USGS scientists processing water-quality samples during a tracer injection experiment in St. Kevin Gulch, Colo. During stream tracer injection experiments water-quality samples are collected at frequent intervals to observe the change in tracer concentration as the tracer moves downstream.
In many cases it is hard to accurately measure the discharge of small mountain streams, such as St. Kevin Gulch, Colorado, using standard techniques. Tracer injection experiments that involve the injection of tracers and monitoring their transport downstream allows for the accurate computation of stream discharge.
An autosampler was used to collect frequent water-quality samples during a tracer injection experiment on St. Kevin Gulch, Colo. The frequent samples allowed for the accurate simulation of reactive-solute transport processes in the stream. The streambed is yellow-orange in color due to the perception of ferrous iron from the acidic waters caused by acid mine drainage.
USGS scientists collect a variety of environmental samples to study the fate and transport of metals in mining impact streams. In the foreground are two sample bottles of fine-grained bottom sediment from pooled areas and bars that were sieved through a nylon 60-Ám (micrometer) screen for the analysis of metal concentrations.
A light probe (back wire coming up from the bottom of photo) was used to measure light intensity during an investigation of the photoreduction of iron and other metals. Photoreduction caused diel (daily) variations in the concentrations of ferrous iron (Fe II) in St. Kevin Gulch, Colo.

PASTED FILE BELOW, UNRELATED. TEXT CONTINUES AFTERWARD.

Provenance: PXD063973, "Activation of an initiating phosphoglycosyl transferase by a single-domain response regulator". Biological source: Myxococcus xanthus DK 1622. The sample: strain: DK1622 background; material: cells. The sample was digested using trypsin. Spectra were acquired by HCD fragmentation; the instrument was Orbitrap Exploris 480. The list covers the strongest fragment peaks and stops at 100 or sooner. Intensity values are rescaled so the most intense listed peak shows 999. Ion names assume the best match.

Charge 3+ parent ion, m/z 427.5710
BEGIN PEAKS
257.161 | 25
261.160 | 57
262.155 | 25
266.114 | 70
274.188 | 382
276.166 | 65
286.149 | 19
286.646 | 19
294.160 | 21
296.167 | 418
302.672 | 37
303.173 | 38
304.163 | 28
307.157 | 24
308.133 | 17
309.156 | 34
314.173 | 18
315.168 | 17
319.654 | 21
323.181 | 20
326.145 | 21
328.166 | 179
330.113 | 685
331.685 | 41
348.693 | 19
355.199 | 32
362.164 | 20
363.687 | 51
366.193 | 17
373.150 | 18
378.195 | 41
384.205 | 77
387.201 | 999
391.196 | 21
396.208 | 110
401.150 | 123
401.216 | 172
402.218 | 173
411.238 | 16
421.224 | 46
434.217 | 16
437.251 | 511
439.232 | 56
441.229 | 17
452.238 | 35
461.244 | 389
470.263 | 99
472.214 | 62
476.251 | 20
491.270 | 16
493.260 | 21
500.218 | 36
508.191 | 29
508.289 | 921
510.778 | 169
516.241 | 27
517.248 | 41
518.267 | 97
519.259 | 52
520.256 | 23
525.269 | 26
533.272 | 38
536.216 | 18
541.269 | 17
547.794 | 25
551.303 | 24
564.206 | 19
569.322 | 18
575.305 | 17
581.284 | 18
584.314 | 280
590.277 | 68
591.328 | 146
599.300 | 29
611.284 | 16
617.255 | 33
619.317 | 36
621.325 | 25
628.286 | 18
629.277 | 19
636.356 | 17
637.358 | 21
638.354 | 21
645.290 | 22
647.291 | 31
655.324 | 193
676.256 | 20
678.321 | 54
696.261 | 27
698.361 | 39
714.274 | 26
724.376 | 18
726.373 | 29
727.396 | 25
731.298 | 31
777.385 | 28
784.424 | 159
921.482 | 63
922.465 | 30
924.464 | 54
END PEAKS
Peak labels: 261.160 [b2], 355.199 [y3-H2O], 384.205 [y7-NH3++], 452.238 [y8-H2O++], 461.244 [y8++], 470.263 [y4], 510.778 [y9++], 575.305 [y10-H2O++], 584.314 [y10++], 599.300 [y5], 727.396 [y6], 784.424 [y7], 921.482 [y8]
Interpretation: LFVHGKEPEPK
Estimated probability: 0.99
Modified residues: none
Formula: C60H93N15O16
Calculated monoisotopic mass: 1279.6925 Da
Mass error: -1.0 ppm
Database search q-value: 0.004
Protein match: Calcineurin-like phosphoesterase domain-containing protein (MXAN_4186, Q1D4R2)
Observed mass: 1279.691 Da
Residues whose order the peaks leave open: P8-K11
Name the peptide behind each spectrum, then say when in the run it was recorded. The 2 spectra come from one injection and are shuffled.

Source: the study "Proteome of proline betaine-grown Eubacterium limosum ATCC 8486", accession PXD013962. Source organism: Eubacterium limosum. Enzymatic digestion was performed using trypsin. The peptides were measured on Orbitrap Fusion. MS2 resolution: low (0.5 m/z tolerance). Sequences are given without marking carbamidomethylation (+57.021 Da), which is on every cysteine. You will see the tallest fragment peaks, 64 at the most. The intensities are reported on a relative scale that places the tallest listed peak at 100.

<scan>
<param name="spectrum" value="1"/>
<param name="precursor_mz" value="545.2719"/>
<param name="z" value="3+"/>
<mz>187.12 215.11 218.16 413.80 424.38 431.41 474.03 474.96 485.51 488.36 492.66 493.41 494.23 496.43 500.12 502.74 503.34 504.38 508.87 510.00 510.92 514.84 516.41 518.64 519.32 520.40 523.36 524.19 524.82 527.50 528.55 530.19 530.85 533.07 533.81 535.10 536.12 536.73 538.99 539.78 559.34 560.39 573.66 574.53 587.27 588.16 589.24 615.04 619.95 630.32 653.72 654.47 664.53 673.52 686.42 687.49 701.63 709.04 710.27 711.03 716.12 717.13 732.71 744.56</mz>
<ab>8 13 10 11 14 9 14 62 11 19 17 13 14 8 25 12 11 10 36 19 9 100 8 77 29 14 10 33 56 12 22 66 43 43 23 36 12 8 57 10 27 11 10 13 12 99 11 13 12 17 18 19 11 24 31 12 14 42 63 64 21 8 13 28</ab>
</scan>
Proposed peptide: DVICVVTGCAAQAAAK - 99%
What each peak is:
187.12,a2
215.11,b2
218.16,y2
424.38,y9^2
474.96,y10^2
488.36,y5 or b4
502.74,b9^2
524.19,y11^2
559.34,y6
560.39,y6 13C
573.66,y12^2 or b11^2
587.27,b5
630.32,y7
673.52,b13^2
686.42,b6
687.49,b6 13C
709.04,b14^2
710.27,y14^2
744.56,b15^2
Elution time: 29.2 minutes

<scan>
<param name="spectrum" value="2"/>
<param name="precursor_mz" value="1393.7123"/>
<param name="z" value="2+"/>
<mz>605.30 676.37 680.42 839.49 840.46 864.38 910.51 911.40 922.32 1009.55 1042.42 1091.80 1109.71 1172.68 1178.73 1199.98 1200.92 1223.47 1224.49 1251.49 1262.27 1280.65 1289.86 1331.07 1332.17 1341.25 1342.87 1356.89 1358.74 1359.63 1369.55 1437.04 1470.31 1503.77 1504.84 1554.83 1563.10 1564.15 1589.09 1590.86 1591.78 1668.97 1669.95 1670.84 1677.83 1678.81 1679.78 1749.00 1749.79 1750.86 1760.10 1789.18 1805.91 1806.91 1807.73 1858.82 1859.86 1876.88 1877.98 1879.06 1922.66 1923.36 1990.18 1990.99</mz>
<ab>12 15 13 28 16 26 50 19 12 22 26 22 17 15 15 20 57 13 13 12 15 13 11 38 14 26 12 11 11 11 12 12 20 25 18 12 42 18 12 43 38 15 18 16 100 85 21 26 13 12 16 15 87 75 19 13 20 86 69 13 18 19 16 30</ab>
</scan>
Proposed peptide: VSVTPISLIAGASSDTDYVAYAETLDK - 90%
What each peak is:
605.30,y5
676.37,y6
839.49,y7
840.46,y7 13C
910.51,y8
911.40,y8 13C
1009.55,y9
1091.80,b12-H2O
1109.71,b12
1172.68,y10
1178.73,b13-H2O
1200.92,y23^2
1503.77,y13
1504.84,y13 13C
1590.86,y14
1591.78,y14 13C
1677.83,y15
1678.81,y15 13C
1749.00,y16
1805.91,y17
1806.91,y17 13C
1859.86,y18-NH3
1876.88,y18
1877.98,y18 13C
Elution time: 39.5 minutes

An accumulation of floc in a seep at an abandoned mine site in the St. Kevin Gulch Watershed, Colo. The floc is mostly hydrous oxides of iron but it also contains high concentrations of toxic heavy metals such as arsenic, copper, and zinc.
St. Kevin Gulch, near Leadville, Colorado, is a field research site where USGS scientists studied the physical, chemical, and biological processes in mountain stream affected by acid mine drainage. This is a downstream view of St. Kevin Gulch as it flows beside a pile of mine waste.
An abandoned mine shaft leaking acidic, metal rich water in the St. Kevin Gulch Watershed, Colo. USGS scientists have studied the processes that case spatial and temporal variability of metal concentrations in the watershed's streams.
Old mine workings at an abandoned mine site in the St. Kevin Gulch Watershed, Colo. Acid mine drainage from abandoned mine lands affects numerous streams in the western United States and in many other areas throughout the world.
The confluence of St. Kevin Gulch (left) and Shingle Mill Gulch (upper middle), Colo. St. Kevin Gulch is orange because it receives acid mind drainage from abandoned mine sites in the watershed. Understanding how inflows from cleaner streams, such as Shingle Mill Gulch, affect the transport of metals downstream will help develop better cleanup programs.
Springs in abandoned mine lands can have high concentrations of metals, such as this one in the St. Kevin Gulch Watershed, Colo. The yellow-orange color is due to iron hydroxide precipitates from the acidic, metal-rich water in the spring.
A USGS scientist collects a water sample from a spring at the base of a waste rock pile at an abandoned mine site in the St. Kevin Gulch Watershed, Colo. Springs from mine wastes can have high concentrations of cadmium (Cd), copper (Cu), iron (Fe), manganese (Mn), and zinc (Zn).
USGS scientists collect a sediment sample during a study of the chemical processes in streams affected by acid mine drainage in the Upper Arkansas River Watershed, Colo. The study focused on the mixing zones where streams affected by acid mine drainage discharged in to the Upper Arkansas River.
One of the sampling stations in a sampling network in the Upper Arkansas River Watershed, Colorado, used to study the transport of metals down the river. The gaging station at this site was used to provide data for the calculation of meals loads in the river (Arkansas River near Malta, Colorado, Station ID 07083700).